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kingderella said on December 5th, 2012 at 9:27 am

yeah but what are the fake nerds saying about it?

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Yeah. My only concern is that that costume and poster look waaaaaaay too Batmanny.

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Cole Moore Odell said on December 5th, 2012 at 10:04 am

People grooving on the Man of Steel’s power of super-servility must love Frank Miller’s depiction of him in Dark Knight Returns.

I’ve been reading, watching and thinking about Superman for 37 years now—since I was four. While I’ll always love the eccentricities, perversity and world-building of the Weisinger Era, at this point the only version of the character that really makes conceptual sense to me is the Siegel and Shuster original—the impulsive daredevil “Champion of the Oppressed” who punched down corrupt elements of the social order with his fists, a smirk, and the moral certainty available to the earnest teenagers who created him.

The responsible Superman described by MGK is the one I first embraced as a kid in the mid-1970s, a thoughtful protector of the sociopolitical order at the end of the era of 20th century liberal hegemony. But we’re in a different historical moment now, facing massive economic inequality and a Great Recession that have more in common with the era when Superman was first introduced. So I think I’d rather see an almost reckless Superman in that mold again than one who domesticates himself; one who seeks justice above maintaining the rule of law. Not because I think vigilantism is a proper moral model for real-world interaction, but almost precisely because it is not—hence the fantasy.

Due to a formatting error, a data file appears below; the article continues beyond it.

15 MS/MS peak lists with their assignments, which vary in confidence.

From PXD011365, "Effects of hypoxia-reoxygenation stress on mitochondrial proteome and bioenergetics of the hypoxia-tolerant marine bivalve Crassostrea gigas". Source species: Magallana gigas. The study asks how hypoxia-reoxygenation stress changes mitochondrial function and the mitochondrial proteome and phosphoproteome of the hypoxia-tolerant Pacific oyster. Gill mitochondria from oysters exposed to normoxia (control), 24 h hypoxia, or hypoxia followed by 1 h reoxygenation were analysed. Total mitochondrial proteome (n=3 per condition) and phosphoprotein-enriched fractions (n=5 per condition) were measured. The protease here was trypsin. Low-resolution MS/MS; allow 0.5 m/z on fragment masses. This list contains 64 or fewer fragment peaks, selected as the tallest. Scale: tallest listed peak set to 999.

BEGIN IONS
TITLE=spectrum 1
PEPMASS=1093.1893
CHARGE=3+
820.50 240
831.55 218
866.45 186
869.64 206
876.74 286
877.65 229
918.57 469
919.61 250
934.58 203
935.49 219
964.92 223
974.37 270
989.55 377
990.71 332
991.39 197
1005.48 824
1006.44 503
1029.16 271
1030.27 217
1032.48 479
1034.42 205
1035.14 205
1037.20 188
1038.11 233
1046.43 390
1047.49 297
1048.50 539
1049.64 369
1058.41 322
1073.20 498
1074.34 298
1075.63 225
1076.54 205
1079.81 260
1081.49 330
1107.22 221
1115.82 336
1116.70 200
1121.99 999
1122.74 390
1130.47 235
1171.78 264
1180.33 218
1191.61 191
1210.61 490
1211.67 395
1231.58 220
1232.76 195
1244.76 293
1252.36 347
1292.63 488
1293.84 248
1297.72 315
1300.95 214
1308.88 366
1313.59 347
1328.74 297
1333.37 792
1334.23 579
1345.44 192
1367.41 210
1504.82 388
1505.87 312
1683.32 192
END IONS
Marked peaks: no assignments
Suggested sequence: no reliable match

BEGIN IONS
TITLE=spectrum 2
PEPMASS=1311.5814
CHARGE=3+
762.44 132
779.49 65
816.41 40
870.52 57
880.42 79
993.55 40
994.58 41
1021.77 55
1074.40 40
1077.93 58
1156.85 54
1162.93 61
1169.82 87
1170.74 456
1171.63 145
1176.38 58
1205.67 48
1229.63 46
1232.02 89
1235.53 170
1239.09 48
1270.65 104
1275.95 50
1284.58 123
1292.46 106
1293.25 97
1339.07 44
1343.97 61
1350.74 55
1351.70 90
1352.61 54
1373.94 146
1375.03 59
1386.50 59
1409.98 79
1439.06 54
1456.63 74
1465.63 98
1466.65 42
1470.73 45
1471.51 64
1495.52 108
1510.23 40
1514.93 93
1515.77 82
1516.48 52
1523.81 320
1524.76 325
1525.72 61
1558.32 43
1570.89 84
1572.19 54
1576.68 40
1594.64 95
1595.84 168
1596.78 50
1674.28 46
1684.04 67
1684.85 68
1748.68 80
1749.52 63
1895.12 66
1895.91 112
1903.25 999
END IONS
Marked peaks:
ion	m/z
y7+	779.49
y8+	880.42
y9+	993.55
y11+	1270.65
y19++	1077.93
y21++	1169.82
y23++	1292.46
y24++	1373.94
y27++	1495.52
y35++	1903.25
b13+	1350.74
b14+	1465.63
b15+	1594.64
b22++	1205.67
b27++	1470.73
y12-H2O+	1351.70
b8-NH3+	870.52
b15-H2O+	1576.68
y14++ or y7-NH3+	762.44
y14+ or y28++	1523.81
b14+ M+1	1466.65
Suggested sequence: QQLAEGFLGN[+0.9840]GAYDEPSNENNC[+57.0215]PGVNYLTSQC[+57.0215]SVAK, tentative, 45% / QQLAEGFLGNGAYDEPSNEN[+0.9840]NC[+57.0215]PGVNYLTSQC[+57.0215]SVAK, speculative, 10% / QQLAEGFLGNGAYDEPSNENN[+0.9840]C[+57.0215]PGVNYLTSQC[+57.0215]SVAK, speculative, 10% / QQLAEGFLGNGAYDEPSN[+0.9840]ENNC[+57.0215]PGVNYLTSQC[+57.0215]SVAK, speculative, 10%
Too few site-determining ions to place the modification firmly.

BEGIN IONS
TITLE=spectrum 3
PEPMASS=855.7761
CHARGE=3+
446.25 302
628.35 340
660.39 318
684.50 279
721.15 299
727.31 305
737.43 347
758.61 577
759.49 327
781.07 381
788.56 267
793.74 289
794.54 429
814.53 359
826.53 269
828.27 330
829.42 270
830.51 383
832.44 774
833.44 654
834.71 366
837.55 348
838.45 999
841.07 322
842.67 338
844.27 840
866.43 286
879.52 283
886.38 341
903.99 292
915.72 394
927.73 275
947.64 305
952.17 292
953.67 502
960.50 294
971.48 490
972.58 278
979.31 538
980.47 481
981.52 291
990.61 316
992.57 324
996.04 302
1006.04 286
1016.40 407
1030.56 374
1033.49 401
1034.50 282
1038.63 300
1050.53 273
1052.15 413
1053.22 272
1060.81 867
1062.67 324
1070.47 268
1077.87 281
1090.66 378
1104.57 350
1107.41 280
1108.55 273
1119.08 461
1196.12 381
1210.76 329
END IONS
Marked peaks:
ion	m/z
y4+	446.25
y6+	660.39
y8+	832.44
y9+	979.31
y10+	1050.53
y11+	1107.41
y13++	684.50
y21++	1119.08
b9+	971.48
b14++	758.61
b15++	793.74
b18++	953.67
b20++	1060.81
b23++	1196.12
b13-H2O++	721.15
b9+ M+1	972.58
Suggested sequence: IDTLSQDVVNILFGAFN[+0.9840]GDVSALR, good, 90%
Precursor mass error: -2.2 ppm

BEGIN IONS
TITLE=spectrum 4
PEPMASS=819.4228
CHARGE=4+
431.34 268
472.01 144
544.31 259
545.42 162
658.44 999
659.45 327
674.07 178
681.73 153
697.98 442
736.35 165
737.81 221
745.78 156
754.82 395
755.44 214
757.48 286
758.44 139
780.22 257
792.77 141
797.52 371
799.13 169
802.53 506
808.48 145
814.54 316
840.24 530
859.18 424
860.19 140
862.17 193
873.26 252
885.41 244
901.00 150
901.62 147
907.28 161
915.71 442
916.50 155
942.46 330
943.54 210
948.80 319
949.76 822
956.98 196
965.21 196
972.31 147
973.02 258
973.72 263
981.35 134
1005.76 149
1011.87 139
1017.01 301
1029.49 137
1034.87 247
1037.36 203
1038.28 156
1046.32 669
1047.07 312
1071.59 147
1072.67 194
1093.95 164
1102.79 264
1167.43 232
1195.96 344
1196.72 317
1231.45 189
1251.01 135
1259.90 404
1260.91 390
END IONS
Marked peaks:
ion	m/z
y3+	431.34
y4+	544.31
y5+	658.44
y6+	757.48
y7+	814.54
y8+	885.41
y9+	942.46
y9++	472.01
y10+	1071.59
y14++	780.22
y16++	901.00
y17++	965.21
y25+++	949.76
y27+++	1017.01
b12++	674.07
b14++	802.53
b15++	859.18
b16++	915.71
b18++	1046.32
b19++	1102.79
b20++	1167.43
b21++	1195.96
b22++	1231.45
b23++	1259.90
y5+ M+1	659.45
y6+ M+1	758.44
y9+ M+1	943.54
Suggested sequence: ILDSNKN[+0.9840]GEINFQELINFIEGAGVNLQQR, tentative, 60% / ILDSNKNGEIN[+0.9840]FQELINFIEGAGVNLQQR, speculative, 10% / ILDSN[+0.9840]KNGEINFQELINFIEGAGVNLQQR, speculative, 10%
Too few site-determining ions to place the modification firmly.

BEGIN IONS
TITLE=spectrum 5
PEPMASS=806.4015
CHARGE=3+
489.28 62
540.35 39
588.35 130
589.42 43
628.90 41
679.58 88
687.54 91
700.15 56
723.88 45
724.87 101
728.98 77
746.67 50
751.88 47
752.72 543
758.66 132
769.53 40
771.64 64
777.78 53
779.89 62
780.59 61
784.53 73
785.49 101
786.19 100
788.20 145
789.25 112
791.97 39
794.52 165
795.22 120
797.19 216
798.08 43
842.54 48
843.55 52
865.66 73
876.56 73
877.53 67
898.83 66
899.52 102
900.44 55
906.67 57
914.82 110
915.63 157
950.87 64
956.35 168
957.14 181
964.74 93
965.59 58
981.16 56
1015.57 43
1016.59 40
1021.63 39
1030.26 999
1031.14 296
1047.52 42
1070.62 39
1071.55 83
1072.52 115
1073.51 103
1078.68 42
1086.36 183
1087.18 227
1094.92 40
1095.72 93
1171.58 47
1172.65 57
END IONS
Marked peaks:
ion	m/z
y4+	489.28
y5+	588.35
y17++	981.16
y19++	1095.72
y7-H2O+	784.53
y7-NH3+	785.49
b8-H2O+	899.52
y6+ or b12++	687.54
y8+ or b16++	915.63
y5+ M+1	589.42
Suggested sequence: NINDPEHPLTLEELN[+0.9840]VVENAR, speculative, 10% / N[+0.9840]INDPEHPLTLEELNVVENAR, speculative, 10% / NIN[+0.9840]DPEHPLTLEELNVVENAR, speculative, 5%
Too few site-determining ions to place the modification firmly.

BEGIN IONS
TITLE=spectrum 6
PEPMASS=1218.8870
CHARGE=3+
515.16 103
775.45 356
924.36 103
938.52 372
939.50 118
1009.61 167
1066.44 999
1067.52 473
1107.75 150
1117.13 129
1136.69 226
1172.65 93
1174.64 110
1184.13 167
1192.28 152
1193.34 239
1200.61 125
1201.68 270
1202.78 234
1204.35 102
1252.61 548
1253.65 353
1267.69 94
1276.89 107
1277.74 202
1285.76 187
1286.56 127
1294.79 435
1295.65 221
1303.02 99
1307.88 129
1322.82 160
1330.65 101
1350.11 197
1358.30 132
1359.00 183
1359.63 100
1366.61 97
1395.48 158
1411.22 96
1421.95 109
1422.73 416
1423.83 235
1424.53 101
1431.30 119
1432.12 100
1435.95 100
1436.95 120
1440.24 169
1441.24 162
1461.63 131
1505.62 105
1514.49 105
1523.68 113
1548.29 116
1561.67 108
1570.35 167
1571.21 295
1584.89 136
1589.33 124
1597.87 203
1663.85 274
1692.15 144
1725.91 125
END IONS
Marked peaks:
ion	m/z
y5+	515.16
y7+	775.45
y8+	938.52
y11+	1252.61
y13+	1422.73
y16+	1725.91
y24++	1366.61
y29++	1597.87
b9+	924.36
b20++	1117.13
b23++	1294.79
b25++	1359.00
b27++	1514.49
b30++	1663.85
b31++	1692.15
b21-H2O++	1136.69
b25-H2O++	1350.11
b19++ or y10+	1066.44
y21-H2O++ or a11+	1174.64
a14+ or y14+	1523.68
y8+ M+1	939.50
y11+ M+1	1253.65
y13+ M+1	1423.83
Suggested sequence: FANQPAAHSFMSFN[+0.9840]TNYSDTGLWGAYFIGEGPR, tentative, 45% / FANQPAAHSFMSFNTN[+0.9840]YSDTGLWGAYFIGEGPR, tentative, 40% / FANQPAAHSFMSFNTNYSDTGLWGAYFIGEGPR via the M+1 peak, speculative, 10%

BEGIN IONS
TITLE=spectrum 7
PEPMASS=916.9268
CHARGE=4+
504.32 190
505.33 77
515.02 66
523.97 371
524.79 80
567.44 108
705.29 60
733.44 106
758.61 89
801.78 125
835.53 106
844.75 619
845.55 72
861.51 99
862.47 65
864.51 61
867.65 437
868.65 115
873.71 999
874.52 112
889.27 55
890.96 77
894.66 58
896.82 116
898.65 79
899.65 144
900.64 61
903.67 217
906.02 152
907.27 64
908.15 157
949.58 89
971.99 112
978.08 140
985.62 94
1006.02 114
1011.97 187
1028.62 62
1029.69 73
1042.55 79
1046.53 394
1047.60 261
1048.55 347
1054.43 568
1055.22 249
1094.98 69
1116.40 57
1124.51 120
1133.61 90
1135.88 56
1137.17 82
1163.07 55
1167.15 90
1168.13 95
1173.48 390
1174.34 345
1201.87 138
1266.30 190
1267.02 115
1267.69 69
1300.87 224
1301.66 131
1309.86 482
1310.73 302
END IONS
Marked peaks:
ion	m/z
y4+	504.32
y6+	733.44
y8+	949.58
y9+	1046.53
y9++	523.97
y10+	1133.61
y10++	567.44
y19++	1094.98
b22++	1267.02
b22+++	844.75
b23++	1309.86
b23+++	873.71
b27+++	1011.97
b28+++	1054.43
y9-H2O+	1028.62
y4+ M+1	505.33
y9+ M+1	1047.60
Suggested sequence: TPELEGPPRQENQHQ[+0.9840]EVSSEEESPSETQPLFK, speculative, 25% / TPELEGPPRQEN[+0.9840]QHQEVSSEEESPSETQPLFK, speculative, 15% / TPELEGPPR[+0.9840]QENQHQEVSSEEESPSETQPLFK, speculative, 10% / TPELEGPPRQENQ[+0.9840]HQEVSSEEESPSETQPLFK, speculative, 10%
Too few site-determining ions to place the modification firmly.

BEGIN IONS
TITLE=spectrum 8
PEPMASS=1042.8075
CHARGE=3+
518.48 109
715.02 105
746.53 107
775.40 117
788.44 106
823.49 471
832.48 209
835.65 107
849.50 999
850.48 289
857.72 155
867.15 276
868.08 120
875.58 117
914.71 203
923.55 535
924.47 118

From the marketing materials released to date, it seems clear to me that WB is more concerned with people knowing that Man of Steel will be “serious” like Nolan’s Batman movies, than in reassuring people that it will actually be any fun. In an environment where Marvel is actually releasing movies to great success where Thor and the Hulk punch each other through flying aircraft carriers, this seems like a mistake to me. Superman may still be able to defy gravity, but I’m not so sure he can slip the bonds of gravitas.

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K-Box in the Box said on December 5th, 2012 at 1:00 pm

“He’d better get busy on overthrowing all the governments out there that are not right, I guess.”

You mean, like he did when Siegel and Shuster portrayed him as overthrowing both Hitler AND Stalin for a feature that was authorized by DC Comics and published in LOOK magazine? Because yeah, those two hacks obviously didn’t understand Superman AT ALL:

http://www.jmberlin.de/comic/bilder/comics/superhelden/bild_1_gross.gif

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@K-Box: oh, come on. You’re seriously using WW2 propaganda as an argument? Every single comic book character was overthrowing Hitler in those days. Little Orphan Annie blew up a submarine. It’s hardly an argument for anything.

Also, Nazis, man. They’re exempt from discussions on good and evil because they’re evil, by definition, especially in comics.

That’s not saying you couldn’t do a Superman story on him overthrowing [insert government of choice here] in modern times. You could. But that’s a far cry from saying that, because Superman can, he should.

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K-Box in the Box said on December 5th, 2012 at 1:53 pm

“Your whole argument rests on the premise that freedom is more important than peace, and/or that said peace is self-sustaining and should be devoid of any kind of compromise.”